When I heard Arvind Limbavali speak, he struck me as a reasonable man, an engineer closely associated with non-partisan issues of urban transformation in my benighted metropolis, Bengaluru. The twitter feed of the former Karnataka health minister and sitting legislator is populated with his involvement in bike-sharing initiatives, Anganwadis, lakes and roads. In the state Assembly, the Bharatiya Janata Party politician speaks mainly on garbage, electricity and education, according to an evaluation by Citizen Matters, an independent media platform.
From all accounts, the usually genial Limbavali is a sane, sensible politician. But these are times when sense and sanity are easily sacrificed at the altar of paranoia and delusion.
On March 1, Limbavali put out this uncharacteristic tweet:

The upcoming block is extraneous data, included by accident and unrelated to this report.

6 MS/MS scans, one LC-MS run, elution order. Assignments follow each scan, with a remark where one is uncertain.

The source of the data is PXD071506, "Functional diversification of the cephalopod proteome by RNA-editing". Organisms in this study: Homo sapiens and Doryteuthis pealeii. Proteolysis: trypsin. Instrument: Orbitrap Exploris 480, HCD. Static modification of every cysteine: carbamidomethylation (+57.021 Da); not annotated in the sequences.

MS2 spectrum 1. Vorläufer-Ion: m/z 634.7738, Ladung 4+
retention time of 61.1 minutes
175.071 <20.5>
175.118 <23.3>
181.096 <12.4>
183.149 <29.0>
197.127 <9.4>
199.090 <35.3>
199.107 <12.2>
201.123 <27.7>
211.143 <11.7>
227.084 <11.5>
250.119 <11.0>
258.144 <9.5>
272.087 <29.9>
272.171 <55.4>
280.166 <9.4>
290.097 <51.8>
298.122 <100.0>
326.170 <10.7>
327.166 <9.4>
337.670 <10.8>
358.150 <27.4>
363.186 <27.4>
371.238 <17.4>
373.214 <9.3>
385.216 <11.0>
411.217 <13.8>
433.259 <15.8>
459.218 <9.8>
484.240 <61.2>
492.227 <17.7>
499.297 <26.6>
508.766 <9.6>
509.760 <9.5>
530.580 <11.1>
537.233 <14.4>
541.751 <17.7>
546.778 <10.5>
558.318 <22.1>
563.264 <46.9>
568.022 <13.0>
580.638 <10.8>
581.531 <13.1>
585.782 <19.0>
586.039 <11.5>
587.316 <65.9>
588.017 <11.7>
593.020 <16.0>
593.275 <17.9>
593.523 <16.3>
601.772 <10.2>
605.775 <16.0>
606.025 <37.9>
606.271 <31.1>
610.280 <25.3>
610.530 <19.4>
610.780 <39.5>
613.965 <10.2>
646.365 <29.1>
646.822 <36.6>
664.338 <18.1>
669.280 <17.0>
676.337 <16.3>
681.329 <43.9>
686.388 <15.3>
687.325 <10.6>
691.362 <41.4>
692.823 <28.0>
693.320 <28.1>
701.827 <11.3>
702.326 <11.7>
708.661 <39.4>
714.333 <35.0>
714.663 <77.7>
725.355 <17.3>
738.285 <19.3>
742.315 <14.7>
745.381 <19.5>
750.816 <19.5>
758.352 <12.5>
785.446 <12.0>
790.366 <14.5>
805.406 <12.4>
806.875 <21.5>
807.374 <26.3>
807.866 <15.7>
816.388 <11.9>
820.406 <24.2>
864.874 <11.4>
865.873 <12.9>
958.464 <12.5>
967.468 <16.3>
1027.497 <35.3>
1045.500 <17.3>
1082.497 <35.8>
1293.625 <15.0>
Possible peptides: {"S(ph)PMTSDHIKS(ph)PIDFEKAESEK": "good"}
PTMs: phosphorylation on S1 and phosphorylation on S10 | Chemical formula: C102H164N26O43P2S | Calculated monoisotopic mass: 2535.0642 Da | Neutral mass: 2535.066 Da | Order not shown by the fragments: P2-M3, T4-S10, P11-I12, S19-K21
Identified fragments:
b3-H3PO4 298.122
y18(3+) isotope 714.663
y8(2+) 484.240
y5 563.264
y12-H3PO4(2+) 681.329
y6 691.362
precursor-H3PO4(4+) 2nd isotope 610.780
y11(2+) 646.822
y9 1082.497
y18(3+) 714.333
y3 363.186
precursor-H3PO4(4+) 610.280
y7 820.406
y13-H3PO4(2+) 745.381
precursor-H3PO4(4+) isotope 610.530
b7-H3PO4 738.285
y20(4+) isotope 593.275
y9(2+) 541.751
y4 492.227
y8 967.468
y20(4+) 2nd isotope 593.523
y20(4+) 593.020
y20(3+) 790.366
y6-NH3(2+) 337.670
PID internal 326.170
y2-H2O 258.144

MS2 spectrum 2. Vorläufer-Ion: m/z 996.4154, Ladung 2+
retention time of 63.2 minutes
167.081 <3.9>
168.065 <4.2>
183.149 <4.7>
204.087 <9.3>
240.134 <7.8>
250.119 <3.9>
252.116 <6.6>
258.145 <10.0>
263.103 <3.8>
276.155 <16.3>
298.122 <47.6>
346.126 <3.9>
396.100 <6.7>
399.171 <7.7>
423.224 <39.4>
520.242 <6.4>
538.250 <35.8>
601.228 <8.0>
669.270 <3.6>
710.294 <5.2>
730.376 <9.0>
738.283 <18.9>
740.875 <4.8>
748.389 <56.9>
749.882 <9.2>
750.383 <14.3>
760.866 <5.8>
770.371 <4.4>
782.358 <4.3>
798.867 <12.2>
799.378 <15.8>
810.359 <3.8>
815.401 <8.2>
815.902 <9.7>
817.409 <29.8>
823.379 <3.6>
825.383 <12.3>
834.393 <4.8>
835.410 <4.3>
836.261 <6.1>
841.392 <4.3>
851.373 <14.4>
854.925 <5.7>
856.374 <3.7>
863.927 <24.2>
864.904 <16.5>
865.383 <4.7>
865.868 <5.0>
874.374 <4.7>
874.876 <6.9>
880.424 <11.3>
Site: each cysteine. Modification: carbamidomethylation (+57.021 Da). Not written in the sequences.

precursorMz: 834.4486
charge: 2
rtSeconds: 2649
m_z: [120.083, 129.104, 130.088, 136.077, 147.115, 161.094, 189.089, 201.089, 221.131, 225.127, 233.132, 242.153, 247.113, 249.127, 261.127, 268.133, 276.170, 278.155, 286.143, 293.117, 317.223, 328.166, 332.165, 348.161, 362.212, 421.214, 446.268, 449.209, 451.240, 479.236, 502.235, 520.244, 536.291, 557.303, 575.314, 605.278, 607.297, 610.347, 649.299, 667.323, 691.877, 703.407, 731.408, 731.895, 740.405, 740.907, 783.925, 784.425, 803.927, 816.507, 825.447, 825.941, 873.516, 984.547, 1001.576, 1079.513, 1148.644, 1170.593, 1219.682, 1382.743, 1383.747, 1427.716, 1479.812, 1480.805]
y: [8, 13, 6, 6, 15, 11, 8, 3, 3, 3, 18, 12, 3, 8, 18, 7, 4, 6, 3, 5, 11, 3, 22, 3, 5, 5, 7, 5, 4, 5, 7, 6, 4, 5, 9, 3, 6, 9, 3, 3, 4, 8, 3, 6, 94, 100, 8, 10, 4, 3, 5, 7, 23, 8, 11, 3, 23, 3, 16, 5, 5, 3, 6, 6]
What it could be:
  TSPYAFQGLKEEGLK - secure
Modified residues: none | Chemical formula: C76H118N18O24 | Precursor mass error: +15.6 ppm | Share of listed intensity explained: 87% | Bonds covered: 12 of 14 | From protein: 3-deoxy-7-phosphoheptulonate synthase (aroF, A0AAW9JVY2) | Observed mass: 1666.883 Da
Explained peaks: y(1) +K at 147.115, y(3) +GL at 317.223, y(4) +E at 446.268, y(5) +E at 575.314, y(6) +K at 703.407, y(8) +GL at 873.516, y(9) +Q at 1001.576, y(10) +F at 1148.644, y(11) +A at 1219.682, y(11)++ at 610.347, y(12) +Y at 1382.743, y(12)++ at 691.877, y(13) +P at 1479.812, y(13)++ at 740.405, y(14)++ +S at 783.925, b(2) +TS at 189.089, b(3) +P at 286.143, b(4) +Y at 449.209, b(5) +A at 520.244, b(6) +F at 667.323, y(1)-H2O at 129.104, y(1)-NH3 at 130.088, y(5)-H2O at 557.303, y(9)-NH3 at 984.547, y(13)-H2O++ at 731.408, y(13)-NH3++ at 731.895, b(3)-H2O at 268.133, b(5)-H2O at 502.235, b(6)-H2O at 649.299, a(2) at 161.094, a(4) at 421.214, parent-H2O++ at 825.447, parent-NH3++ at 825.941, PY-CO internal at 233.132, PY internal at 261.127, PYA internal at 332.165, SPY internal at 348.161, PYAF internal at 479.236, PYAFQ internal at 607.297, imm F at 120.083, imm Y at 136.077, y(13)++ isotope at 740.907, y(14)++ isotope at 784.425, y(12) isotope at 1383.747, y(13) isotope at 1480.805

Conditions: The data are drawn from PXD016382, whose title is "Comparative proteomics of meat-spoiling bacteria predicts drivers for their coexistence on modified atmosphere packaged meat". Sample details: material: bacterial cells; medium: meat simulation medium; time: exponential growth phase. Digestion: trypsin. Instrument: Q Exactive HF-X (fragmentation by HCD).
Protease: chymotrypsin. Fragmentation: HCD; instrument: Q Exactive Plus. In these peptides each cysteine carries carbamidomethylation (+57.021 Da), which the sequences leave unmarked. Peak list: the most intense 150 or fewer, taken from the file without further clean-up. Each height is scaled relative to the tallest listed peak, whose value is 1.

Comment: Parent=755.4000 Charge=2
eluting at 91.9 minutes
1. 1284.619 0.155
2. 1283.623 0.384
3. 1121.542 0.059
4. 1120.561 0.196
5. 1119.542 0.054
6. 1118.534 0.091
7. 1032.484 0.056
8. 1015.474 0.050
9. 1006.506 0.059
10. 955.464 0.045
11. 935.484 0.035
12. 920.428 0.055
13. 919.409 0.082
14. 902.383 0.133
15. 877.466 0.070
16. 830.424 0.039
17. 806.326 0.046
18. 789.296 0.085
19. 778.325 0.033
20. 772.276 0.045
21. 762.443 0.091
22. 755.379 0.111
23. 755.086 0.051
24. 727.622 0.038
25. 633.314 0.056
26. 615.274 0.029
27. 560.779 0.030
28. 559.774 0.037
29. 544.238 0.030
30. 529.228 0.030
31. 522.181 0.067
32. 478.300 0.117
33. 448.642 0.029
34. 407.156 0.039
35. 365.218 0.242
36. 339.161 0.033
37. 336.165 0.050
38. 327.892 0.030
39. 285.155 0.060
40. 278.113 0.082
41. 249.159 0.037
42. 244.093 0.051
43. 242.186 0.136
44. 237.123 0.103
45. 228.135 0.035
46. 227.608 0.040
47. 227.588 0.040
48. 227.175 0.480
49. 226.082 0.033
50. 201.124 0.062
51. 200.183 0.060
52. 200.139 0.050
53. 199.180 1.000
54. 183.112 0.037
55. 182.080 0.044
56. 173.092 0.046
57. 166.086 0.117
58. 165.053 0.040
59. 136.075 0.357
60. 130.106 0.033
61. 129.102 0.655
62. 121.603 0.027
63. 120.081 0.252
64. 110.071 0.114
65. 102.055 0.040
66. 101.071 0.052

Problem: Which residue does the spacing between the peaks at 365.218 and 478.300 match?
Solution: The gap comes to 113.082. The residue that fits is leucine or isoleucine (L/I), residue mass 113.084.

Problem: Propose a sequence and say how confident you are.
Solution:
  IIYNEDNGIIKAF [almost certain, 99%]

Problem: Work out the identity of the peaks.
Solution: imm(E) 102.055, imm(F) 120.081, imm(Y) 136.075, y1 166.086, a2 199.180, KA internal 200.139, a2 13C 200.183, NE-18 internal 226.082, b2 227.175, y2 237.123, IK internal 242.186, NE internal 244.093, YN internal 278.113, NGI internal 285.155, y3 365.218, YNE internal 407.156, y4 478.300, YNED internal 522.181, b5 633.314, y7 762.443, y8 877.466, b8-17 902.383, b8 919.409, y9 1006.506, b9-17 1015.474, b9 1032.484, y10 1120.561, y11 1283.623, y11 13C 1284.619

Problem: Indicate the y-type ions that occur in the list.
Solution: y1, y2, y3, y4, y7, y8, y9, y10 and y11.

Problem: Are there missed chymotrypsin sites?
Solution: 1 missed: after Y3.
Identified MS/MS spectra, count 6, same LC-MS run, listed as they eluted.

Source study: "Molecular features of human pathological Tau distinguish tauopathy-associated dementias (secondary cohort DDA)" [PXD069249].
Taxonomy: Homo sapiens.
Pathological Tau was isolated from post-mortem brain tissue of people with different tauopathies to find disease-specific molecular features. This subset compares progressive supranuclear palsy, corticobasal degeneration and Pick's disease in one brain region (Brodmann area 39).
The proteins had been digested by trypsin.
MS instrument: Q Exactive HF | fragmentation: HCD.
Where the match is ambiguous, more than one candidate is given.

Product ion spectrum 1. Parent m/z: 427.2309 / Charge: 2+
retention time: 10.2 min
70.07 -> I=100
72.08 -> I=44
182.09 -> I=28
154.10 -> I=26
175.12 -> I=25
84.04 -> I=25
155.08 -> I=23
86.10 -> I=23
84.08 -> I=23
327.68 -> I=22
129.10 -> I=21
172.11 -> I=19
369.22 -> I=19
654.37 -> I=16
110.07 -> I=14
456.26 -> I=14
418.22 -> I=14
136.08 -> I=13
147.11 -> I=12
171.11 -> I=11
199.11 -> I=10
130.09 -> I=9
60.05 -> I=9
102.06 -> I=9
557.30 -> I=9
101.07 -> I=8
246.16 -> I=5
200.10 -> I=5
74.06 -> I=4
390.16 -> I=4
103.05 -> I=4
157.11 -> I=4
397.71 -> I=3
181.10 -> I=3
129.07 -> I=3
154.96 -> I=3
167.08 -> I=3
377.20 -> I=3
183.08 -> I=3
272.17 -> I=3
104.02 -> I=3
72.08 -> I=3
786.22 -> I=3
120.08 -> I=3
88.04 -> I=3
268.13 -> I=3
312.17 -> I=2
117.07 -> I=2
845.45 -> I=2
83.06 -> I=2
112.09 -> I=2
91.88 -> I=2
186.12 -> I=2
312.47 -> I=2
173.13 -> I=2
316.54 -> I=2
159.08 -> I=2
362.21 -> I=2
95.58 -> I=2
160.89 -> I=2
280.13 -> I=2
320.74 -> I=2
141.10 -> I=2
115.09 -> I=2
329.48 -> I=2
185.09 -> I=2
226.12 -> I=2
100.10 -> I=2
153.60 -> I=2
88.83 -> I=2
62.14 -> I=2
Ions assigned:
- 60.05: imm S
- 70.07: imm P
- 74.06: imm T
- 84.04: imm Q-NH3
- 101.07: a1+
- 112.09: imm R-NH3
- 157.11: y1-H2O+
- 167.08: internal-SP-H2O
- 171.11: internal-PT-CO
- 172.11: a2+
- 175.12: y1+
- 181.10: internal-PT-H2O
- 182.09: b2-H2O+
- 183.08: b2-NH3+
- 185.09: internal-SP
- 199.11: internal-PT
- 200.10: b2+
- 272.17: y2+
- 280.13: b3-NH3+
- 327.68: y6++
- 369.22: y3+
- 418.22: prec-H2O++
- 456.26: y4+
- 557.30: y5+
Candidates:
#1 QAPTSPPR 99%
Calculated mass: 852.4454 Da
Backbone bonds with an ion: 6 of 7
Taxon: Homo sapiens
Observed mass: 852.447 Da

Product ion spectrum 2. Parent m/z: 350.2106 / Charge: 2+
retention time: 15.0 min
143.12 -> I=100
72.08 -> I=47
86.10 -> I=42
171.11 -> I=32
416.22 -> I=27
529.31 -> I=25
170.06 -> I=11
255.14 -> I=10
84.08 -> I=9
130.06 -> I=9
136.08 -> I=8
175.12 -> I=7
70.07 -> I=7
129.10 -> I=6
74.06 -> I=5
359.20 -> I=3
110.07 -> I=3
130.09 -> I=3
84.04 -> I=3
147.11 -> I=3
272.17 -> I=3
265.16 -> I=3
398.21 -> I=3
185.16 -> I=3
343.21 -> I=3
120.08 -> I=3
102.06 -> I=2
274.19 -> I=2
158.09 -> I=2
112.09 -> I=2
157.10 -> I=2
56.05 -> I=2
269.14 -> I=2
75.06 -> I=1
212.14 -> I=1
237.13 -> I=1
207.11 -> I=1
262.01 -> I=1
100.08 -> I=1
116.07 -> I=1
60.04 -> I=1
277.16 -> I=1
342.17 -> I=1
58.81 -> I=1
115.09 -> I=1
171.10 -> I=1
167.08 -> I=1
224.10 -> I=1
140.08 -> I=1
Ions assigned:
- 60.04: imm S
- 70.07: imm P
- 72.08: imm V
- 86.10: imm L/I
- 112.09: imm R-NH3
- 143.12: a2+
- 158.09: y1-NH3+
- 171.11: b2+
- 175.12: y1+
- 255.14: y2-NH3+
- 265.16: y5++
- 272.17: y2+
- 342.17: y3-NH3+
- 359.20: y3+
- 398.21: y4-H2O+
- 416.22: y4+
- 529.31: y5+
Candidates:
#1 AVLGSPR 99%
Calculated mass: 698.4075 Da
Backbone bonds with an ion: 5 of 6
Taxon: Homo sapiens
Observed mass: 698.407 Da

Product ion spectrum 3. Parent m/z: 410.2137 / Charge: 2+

A sampling of WhatsApp groups, primarily from Hindu families, and school, college and community groups, reveals a similar sentiment: get the traitors. These traitors include the media, opposition parties, Muslims, especially Kashmiri Muslims, and other minorities.
These are views that find greater resonance in politics and larger swathes of Hindu society than ever before. Some of these views can be ascribed to delusion, some to design. These views are radicalising Hindu society at an ever-increasing pace, and, if unchecked and not confronted, they threaten India’s unity, diversity and its ability to survive as a multicultural and multi-religious nation.